There are, as far as I can tell, three possibilities with this ramen heist business. All of them are fascinating for different reasons. We’ll get to them in a minute or two. First, we need facts.
At some point between July 25 and August 1, a person or crew made off with a 53-foot trailer that was parked at Chevron station in Fayette County, Georgia. The theft was notable in part because it may have been connected to series of break-ins in the area, but mostly because the trailer contained, per the news coverage of the crime, $98,000 worth of ramen noodles.
A few things jump out here. There’s the part where $98,000 is a weirdly precise figure, so precise that there almost has to be a story behind it. Like, I’m picturing this:
MUSTACHIOED CHIEF OF POLICE: How much ramen was stolen, Johnson?
JOHNSON: About $100,000 worth.
MUSTACHIOED CHIEF OF POLICE: I didn’t say “about” how much ramen was stolen, did I?
JOHNSON: Sorry, sir.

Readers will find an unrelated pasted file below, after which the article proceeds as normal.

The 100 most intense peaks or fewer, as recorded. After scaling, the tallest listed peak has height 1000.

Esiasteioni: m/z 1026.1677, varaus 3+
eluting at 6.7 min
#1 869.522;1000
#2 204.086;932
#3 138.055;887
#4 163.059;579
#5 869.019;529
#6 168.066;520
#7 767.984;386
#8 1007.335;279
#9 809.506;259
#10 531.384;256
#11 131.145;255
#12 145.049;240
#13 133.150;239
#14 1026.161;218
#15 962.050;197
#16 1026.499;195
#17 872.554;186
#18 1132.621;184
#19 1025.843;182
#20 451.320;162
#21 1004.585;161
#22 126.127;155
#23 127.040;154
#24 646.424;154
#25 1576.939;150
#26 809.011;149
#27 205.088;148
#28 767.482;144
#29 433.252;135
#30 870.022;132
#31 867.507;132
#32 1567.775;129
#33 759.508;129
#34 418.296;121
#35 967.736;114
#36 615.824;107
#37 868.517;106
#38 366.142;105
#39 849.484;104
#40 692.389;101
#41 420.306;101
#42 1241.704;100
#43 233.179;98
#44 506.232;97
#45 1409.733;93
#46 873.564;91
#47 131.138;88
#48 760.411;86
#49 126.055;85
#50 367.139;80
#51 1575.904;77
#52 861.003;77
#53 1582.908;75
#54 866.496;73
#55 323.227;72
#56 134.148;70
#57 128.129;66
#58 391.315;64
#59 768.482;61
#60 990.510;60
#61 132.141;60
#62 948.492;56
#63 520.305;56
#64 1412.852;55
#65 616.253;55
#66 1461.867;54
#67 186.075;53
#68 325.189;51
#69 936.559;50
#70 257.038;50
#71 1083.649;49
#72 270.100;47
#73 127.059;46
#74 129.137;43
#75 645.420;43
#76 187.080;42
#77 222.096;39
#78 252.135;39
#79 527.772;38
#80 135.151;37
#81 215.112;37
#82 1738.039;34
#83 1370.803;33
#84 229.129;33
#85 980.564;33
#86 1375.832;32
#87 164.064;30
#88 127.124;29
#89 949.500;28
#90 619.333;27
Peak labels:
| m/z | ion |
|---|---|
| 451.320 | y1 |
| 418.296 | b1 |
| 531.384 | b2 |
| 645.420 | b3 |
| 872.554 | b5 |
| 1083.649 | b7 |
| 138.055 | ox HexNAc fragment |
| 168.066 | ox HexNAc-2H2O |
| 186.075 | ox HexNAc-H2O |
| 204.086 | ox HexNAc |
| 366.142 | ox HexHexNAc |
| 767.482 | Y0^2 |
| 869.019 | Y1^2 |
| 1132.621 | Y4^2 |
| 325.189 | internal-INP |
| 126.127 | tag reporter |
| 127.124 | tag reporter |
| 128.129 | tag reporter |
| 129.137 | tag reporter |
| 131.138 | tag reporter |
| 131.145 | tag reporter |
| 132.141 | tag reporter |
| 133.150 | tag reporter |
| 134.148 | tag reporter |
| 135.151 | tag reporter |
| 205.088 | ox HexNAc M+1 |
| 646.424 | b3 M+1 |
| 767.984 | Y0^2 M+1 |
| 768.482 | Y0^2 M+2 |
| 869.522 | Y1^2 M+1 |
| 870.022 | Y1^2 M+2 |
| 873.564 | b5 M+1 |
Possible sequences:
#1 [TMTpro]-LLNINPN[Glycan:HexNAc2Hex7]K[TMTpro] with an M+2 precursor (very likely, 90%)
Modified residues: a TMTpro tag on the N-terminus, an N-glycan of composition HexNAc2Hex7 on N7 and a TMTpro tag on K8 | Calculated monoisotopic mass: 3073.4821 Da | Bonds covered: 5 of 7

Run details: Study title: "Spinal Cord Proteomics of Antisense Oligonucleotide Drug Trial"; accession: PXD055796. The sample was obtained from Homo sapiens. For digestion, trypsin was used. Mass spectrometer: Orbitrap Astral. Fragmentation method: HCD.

We also don’t know if we’re talking retail or wholesale. Because a six-pack of ramen sells for $1.49 at Wegmans right now and that would put $98,000 worth of ramen somewhere in the neighborhood of 392,000 packages of ramen. That is a lot of ramen. It’s so much that you can’t even really break it down into digestible figures. Put it this way: If a family of four ate packages of ramen noodles every day for lunch and dinner, it would take them over 130 years to eat that much ramen. This is literally generations of noodles. Their children’s children would still have a pantry full of ramen packages. And again, this is street value. The wholesale figures are even crazier. We’re talking something like 500,000 packages at that point, maybe more. If each package is four inches long, that’s enough to wrap around the world almost seven times. If each package is one inch tall, the stack would be two miles taller than Mount Everest. Like I said, it’s a lot of ramen.